“I have been involved with places that offer delivery and eat in, so I understand the dynamics — when it is raining delivery is busy because people stay at home; we get an uplift of 20% to 25% on a rainy day as opposed to a sunny day. But when it is sunny or nice weather, the restaurant is busy. A dual site would serve both.”
Firezza has seen the market landscape that it operates in transformed over the last few years, but it still remains very much in growth mode and with ambitions to expand, both in London and beyond. Early last year it was acquired by Pizza Express and it has since opened six more sites. Reports this week suggest that ownership structure is on the verge of changing, but at the time its new parent clearly regarded it as the ideal foil to its own core restaurant business, essentially giving it a readymade delivery arm, albeit one that is independent in terms of both concept and brand.
One of the more eye-catching developments has been the launch of the first Firezza dine-in restaurant, in London’s Dean Street, in the heart of Soho. Having traded for 16 years as a takeaway business, it almost feels like the ultimate U-turn but Basic insists it is just another step towards diversifying and growing the brand. So does that mean more restaurants are in the pipeline?
“People ask me this all the time,” he responds. “I think we are looking to open one in China soon because Hony Capital, the owner of Pizza Express, is there. But it is not a finished product yet. We are still tweaking and adjusting and fine-tuning things. We want to get the first one absolutely perfect in terms of the customer journey, product, customer experience and cost and then once we have that locked in we are going to look for other sites.”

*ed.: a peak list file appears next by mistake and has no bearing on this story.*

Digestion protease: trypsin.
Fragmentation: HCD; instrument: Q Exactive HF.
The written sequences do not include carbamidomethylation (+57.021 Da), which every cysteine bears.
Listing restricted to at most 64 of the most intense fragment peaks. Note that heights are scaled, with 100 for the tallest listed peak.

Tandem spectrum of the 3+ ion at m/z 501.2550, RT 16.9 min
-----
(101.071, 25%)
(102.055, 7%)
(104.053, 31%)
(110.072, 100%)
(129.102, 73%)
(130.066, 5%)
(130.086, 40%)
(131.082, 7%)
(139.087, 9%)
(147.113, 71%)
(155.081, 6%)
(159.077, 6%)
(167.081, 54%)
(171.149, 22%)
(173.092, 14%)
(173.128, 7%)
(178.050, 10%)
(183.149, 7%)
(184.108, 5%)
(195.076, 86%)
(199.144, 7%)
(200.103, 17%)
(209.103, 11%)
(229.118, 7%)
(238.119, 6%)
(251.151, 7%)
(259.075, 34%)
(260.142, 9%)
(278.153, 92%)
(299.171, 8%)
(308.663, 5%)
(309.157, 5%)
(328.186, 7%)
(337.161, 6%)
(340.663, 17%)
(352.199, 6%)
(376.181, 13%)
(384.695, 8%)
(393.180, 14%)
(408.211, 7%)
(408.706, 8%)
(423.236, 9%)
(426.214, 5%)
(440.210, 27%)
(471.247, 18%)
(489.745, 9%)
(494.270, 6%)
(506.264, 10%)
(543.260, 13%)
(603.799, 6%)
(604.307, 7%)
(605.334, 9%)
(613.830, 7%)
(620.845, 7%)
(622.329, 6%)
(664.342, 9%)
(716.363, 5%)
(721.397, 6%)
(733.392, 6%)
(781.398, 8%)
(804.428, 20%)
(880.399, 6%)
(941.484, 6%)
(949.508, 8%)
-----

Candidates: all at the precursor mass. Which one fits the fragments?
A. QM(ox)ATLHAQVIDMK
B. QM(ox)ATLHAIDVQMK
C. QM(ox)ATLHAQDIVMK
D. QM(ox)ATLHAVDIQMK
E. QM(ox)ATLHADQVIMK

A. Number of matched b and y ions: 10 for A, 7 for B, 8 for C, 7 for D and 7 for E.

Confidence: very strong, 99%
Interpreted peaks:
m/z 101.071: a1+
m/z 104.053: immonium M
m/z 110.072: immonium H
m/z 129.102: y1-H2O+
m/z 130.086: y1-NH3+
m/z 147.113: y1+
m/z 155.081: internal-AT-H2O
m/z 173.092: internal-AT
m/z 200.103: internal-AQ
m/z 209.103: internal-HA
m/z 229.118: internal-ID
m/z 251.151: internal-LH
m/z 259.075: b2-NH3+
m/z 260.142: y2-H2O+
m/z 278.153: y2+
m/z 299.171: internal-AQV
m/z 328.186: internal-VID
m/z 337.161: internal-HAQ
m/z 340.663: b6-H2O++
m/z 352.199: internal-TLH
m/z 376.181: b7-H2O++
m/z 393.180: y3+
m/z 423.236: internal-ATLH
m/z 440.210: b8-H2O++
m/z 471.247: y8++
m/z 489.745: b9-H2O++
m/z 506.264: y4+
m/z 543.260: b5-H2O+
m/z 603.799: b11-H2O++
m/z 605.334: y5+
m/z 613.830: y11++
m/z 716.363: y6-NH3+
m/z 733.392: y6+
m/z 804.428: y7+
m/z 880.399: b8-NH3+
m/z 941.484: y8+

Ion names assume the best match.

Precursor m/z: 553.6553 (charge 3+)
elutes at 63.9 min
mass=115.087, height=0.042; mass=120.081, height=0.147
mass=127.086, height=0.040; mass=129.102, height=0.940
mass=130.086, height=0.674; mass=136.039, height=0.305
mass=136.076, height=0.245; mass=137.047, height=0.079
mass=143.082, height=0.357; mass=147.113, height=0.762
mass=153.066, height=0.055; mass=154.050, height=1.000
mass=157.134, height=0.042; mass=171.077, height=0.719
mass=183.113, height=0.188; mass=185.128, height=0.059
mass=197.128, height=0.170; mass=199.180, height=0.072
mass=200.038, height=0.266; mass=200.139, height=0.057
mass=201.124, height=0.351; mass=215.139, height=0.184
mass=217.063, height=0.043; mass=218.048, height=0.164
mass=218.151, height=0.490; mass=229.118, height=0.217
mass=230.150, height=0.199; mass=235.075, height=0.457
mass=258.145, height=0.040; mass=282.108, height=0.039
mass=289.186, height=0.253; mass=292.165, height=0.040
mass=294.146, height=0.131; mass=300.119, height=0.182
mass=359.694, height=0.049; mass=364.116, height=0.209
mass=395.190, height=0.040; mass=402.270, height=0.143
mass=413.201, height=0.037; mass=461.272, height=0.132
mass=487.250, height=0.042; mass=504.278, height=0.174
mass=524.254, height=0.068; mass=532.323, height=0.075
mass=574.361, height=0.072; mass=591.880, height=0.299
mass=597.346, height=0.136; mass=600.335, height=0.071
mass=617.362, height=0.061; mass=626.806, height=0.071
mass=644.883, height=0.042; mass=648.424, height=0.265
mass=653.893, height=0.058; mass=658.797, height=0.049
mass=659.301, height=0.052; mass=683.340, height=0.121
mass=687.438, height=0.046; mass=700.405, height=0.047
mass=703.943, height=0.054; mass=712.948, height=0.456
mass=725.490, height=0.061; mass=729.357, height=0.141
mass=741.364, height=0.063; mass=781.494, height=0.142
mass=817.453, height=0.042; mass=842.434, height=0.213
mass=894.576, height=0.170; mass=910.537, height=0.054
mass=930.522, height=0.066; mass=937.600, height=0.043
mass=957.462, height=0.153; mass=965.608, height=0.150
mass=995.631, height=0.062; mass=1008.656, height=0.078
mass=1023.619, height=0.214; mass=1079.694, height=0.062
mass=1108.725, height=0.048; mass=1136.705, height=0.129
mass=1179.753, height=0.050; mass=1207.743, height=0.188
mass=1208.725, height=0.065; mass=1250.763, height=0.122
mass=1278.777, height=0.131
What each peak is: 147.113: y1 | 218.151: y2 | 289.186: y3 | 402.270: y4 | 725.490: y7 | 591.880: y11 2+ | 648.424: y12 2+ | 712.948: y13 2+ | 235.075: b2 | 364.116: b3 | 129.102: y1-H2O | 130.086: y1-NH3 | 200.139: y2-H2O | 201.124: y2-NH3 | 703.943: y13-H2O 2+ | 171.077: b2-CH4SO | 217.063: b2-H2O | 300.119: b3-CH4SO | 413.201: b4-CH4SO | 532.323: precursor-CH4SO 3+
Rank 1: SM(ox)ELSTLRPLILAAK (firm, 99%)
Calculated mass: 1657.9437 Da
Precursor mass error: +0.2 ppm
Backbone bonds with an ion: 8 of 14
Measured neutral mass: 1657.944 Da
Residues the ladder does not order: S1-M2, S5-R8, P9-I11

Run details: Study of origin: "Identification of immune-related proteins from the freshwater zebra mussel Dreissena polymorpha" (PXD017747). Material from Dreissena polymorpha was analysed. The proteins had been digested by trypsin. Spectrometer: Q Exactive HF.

Success will likely come down to how quickly it masters the fast-casual experience, although it is making a good fist of it. On the second day that Dean Street opened it served almost 1,000 customers so it knows it has the kitchen layout and structure in place to be able to handle high levels of foot traffic.
Fitting out Dean Street
At Firezza’s Dean Street restaurant, the workhorse of the operation is a Marana Forni rotating pizza oven — supplied in the UK by pizza equipment specialist White’s Foodservice Equipment — which is capable of producing more than 250 pizzas an hour. The time and temperature is pre-programmed, allowing chefs to place the uncooked pizza in the oven and then remove it a few minutes later, after one full cycle. Basic insists it has revolutionised the way Firezza cooks pizzas as the temperature does not need to be as closely regulated by a chef as it typically would with a traditional wood-fired oven, nor does it need to be manned by multiple staff.
“It is much easier for chefs because they are basically just taking the pizza in and out and getting a consistently good product every time. That’s crucial for pizza production because pizza is a very sensitive product. If you leave a pizza in too long the moisture comes out of it and you get a very dry product; if it is not in long enough then you get a soggy product.”
“It is much easier for chefs because they are just taking the pizza in and out and getting a consistently good product every time”